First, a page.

The most amazing part is that Alex Rundle and her friend Cailin had never made pie before they entered this beauty. I wish I had that kind of “beginners luck”. My pastry just isn’t up to scratch. But the girls have shared their recipe with me so that we can all savour their second place winning entry!

Alex and Cailin’s Wealthy Cortland Cheddar Pie Recipe

Pie Crust:

2 ½ Cups Flour
½ Tsp. Salt
½ Cup Cold Butter, Cubed
½ Cup Cold Lard, Cubed
¼ Cup Ice Water
3 Tbsp. Sour Cream
1 Cup Grated Cheddar Cheese

Whisk flour with salt in large bowl. Cut in butter and lard until only a few large pieces remain. In a separate bowl, combine water and sour cream. Pour over the flour mixture and mix. Divide in half, refrigerate for 1 hour, or overnight. Immediately before using crust, mix in the cheddar cheese.

Pie Filling:

4 large Chudleigh’s Wealthy Apples
4 large Chudleigh’s Cortland Apples
¾ Cups Sugar
2 Tbsp Cornstarch
1 Tbsp. Cinnamon
1 Tbsp. Vanilla
1 egg yolk
3 Tbsp. Coarse Raw Sugar

Peel and core apples and cut into slices. In a small bowl combine sugarcornstarchcinnamon andsalt. Toss apples with vanilla, then coat with sugar mixture.


1 Egg Yolk
3 Tbsp. Coarse Raw Sugar
1 Chudleigh’s Apple Shaped Cookie Cutter

Roll out half of pastry on floured surface. Fit to pie plate. Make ventilation holes with fork.  Add apple filling mixture. Roll out remaining dough. Whisk egg yolk. Brush over pastry rim. Use cookie cutterto cut apple shapes in pie crust. Fit crust over pie and brush with remaining egg yolk. Add more holes with fork. Sprinkle with coarse sugar. Bake 10 minutes on bottom rack of oven at 450F degrees. Reduce heat to 350F degrees, cover pie with tin foil and bake for 60 minutes.


Back to the grind

Women’s Post Contributor Liesl Jurock is a writer, a career educator, and a mama.  

You’ve spent the last year devoted to your new little one. Maybe you’ve been in maternal bliss, enjoying every moment of the dreamy rhythm of motherhood. Or maybe you’d welcome some intellectual challenges again. Either way, your maternity leave is up and you’re not sure how to get ready for the grind. Here are some tips to prep for the big change:

Start transitioning early.Whether it’s daycare, your in-laws, or Daddy who’s going to take on caregiving while you’re at work, it’s a good idea to start practicing for both your sakes. Your child will certainly need to adjust to changes to routine, care, and being without you, but so will you. Leaving your child for a short time and building up over a period of two weeks to a month will allow you to focus on their transition before having to deal with your own.

Prep for the power struggles. If you’ve been the primary caretaker over the past year, letting go of all the decision-making and responsibilities may not be easy. Although you might feel like you know how to take care of your child best and want to coordinate every detail, you have no choice but to allow others to figure out what will work for them. While power struggles may ensue, you likely all have your child’s best interest at heart, so try to establish some open communication around their care that can continue once you are back at work.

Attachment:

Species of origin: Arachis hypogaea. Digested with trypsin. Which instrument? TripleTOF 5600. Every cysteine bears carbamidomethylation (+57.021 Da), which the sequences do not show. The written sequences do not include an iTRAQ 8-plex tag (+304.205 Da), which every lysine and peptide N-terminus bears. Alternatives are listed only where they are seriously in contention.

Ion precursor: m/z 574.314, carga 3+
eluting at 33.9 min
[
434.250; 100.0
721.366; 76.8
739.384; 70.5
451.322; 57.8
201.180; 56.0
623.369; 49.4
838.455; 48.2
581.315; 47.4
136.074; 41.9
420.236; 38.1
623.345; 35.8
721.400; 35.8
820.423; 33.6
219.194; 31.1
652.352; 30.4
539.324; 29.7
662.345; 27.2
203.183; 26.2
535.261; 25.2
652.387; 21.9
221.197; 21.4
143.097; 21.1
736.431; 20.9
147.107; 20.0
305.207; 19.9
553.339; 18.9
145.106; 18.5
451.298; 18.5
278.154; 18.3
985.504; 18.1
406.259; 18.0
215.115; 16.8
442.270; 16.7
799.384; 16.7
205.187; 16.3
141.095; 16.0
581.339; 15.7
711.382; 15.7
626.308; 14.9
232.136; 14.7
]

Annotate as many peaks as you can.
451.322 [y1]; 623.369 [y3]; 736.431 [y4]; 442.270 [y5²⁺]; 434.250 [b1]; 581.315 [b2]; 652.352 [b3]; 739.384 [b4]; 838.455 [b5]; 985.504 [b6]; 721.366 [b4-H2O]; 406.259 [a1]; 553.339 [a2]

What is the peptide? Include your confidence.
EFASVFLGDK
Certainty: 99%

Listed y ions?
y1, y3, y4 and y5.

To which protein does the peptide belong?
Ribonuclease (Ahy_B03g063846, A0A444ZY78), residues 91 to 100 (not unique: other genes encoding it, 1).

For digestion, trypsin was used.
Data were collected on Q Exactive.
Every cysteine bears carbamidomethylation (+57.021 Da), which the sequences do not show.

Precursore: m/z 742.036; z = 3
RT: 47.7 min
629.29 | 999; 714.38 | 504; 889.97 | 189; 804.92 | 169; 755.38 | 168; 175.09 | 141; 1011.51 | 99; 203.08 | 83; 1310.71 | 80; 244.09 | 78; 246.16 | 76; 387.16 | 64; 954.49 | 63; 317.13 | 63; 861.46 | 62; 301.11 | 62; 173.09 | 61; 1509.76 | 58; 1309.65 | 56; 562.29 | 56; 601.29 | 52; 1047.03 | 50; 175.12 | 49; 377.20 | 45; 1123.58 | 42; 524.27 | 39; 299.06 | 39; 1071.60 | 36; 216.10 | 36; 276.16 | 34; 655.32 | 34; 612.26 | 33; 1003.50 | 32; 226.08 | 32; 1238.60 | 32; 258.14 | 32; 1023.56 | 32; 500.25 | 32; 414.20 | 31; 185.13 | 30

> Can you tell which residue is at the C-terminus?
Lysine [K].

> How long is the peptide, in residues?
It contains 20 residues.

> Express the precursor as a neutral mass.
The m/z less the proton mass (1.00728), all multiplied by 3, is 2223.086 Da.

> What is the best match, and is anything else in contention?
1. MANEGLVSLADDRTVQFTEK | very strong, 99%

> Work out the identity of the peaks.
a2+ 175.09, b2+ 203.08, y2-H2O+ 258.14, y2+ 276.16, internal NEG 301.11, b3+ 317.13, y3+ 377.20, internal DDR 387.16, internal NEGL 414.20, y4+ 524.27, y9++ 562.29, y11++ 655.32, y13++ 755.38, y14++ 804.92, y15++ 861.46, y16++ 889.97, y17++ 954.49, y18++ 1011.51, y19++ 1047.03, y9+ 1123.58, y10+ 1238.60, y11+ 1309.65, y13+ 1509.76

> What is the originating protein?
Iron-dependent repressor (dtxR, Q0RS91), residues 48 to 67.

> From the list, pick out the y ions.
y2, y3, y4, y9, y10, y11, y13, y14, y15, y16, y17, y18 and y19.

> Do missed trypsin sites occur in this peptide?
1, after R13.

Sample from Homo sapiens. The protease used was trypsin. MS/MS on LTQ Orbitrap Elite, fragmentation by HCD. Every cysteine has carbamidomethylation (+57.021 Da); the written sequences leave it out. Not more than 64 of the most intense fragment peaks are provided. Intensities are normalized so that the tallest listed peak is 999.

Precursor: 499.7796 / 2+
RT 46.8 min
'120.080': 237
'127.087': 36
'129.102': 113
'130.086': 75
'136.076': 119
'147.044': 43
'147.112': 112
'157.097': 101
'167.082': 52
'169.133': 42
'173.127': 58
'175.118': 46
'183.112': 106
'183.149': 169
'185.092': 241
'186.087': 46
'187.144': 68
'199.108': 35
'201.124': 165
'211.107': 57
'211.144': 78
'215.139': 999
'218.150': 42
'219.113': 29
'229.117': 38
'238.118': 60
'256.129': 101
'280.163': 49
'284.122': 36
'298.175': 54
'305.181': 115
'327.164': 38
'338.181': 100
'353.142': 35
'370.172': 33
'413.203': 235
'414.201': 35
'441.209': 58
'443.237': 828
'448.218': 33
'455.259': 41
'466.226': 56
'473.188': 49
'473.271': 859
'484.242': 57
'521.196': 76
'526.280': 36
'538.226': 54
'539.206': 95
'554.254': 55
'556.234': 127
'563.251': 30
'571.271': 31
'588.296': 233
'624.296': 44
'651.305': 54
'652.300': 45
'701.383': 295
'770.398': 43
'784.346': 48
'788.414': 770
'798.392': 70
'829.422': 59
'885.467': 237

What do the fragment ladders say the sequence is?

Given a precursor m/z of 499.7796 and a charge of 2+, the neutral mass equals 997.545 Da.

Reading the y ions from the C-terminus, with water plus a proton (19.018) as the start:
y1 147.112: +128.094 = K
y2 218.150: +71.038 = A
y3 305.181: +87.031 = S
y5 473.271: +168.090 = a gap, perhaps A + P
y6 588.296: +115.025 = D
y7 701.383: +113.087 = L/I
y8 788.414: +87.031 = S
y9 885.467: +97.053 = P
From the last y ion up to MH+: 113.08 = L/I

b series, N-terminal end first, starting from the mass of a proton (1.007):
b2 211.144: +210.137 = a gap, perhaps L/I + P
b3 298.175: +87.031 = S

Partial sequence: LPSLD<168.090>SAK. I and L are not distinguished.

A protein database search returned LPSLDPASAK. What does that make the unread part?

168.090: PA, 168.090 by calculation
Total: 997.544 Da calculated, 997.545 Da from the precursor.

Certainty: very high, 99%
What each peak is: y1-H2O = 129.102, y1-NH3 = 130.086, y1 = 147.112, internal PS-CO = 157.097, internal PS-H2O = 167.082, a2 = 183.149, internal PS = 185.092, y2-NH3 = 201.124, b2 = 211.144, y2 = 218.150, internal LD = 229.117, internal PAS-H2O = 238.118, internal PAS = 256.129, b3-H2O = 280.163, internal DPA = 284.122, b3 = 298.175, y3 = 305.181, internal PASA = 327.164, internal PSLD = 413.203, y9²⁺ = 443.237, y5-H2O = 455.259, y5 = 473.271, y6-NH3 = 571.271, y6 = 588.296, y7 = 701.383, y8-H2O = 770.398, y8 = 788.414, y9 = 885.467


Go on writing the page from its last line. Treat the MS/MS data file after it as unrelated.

Outsource responsibilities. You don’t have to be supermom and do it all. Whether it’s calling a maid service to clean your bathrooms or arranging for Grandma to cook dinner once a week, it’s okay to get a little help if you can. Your free time is limited now and it’s reasonable to want to spend whenever you have with your little one. You may prefer being in control of everything, but if you can get or pay for support once in a while so you don’t burn out, do it.

Explore your options. If you really can’t imagine being away from Junior as much as you used to, see what you can do about it. Some organizations will allow mothers to take additional unpaid leaves as they already have a trained staff person in place to cover the position. Flexible schedules, working-from-home partially, or taking a pay cut for fewer hours or less responsibilities are also possibilities.

Of course, you may feel conflicting thoughts and a great deal of anxiety about the upcoming transition because your life is very different now than when you left. Do what you can to minimize the worry and prepare ahead of time, but realize that you won’t truly be able to imagine what it will feel like or how it will all work until you are doing it. So, enjoy the final days of maternity leave and then give yourself and your family time to adjust.

RECIPE: Easy sipping with Spanish sangria

By Mary Luz Mejia